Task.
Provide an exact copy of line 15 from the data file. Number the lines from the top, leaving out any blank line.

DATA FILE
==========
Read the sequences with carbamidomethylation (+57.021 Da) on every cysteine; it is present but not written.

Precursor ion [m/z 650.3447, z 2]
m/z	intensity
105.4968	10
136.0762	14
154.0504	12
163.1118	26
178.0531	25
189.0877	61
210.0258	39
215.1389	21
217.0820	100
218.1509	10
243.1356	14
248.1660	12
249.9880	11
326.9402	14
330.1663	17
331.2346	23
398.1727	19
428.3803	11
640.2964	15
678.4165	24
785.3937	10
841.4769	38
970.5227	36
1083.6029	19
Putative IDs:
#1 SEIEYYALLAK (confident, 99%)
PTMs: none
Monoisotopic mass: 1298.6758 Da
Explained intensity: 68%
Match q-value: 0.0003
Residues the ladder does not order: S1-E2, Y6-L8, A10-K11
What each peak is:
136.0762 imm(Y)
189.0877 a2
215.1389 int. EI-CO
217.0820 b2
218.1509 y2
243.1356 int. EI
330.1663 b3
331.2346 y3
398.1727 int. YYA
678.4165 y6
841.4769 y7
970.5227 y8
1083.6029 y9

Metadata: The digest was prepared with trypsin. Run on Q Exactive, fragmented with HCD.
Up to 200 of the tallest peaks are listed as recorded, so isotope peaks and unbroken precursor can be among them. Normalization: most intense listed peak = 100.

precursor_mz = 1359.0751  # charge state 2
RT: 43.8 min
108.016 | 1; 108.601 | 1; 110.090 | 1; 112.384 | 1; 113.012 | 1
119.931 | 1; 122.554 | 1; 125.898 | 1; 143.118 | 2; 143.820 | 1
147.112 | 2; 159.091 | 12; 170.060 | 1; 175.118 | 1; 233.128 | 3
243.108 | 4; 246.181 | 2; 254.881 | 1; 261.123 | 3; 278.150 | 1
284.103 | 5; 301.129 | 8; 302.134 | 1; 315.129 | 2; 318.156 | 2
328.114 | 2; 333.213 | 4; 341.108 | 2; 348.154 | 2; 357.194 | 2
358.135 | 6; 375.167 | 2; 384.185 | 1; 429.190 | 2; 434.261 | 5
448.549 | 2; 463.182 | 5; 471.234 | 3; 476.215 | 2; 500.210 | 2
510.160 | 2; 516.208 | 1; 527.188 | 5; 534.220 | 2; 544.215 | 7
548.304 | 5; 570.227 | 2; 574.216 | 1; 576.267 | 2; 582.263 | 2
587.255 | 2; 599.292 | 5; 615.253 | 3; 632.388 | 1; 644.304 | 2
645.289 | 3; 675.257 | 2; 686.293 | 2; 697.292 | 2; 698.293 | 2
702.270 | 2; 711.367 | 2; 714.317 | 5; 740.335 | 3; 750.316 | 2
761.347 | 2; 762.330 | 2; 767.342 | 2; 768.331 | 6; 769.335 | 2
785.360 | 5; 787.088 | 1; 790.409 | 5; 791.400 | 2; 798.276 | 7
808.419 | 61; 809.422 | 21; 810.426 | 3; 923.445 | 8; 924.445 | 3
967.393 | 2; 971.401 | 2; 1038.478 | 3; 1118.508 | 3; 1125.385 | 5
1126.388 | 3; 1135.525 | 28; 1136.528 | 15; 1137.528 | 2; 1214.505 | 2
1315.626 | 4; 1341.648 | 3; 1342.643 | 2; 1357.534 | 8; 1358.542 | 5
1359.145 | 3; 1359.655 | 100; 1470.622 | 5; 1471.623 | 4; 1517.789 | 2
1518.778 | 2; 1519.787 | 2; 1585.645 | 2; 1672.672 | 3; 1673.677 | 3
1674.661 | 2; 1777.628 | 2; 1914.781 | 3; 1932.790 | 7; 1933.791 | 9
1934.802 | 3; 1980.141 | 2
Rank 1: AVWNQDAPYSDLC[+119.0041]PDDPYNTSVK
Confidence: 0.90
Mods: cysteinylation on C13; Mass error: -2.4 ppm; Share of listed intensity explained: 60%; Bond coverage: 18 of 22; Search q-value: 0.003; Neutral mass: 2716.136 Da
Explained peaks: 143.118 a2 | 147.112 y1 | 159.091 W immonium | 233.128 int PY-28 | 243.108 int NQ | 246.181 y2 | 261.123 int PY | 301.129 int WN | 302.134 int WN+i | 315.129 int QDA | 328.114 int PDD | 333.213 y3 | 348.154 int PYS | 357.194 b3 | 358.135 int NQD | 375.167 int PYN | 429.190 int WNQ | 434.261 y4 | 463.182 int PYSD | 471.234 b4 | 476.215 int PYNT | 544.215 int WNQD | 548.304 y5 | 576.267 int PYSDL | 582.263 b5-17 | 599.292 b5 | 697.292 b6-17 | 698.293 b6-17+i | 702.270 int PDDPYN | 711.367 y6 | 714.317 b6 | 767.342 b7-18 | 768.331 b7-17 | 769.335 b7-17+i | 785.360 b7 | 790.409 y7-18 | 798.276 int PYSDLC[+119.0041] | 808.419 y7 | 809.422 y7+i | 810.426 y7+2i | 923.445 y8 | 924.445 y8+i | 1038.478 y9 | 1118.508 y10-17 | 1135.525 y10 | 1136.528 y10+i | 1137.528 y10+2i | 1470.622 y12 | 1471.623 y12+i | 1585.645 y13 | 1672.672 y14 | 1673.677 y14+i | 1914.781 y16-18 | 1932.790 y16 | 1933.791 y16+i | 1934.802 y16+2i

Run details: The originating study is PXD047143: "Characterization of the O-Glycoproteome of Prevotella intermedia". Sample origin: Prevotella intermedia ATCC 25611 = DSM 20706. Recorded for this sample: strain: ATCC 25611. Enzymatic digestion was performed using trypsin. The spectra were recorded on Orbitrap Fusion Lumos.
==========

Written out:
248.1660	12